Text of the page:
Wednesday, 29 August 2007

The past is another country

At dusk, as I sat in our old Priory church for the Evening Daily Office, I had an intense experience of being in the Private Prayer chapel in the south transept of Salisbury Cathedral.

Twenty-five years ago I began the habit of going across from the Theological College at irregular intervals to sit in silence in that small enclosed chapel and think and pray and meditate before the glorious stained glass window. The bustle of the tourists making their way around the main body of the church was insignificant, and I was able at those times to engage in real heart-searching and an openness to where I might be led as my ministry began.

In the chancel of the rural Priory this evening I became aware of how that world has disappeared. I would not be getting up to walk down through the spacious Cathedral nave and out of the great West doors. I would not be walking across the Close back to the beautiful College building where the bar would be open prior to Supper.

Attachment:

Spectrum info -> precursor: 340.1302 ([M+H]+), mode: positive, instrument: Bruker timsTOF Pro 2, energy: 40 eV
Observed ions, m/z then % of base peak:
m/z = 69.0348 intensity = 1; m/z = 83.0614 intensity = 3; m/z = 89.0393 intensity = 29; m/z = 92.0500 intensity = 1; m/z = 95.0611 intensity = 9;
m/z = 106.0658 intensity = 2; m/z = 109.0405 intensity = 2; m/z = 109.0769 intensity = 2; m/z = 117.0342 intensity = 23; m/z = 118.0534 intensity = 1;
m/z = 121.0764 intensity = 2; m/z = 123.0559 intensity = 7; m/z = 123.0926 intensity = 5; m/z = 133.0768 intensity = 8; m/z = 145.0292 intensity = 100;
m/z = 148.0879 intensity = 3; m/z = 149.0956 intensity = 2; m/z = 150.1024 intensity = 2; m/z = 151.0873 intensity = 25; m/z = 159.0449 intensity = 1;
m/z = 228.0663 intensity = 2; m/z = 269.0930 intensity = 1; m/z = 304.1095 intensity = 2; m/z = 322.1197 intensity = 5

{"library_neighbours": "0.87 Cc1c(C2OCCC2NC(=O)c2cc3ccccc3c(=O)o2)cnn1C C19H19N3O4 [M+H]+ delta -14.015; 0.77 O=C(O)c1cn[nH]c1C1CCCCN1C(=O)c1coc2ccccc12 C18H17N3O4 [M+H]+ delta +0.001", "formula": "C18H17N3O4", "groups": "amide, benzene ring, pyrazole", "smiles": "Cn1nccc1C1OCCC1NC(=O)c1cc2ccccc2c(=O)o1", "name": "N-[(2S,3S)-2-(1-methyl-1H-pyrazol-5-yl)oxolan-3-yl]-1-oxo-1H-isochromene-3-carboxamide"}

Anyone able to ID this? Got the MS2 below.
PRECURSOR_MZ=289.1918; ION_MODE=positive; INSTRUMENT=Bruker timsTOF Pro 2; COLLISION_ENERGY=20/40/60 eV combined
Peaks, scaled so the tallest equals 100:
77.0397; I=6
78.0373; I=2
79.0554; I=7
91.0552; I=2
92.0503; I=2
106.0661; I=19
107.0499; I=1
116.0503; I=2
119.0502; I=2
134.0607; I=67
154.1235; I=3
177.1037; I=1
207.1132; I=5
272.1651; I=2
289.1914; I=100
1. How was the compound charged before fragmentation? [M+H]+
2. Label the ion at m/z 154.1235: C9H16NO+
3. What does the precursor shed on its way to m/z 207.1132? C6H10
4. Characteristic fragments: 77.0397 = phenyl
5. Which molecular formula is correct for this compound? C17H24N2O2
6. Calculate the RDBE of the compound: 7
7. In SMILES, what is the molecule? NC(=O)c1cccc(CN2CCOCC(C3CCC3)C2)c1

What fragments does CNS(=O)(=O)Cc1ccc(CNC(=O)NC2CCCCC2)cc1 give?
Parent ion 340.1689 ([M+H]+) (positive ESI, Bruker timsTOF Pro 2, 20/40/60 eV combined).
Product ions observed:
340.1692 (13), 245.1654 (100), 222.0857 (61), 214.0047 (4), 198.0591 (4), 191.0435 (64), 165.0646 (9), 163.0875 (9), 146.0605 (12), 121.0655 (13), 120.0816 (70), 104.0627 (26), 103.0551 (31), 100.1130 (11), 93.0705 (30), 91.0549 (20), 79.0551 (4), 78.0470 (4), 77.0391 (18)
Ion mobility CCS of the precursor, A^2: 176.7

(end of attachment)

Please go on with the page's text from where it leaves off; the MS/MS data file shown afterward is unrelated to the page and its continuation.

And even if I could get back there, the College has also changed. No longer a place of clerical training, the Entrance Hall has been re-modelled and the wonderful stairwell truncated. The lecture rooms are changed, the Common Room no longer a place of talk and reading, and the new chapel taken over as an expansion of the library. Even the old chapel has become less atmospheric than it was.

You can never go back, and I know that. But just sometimes the loss of what was becomes tangible. Salisbury was the pinnacle of my exploration. It was if I had climbed Mount Everest, and ever since then it has been the journey down. Mountain tops are places for experiencing the holy. Sinai. Tabor. Revelation and Transfiguration. But each time the people had to come back down into the world.

The understanding of this doesn't stop the memories though.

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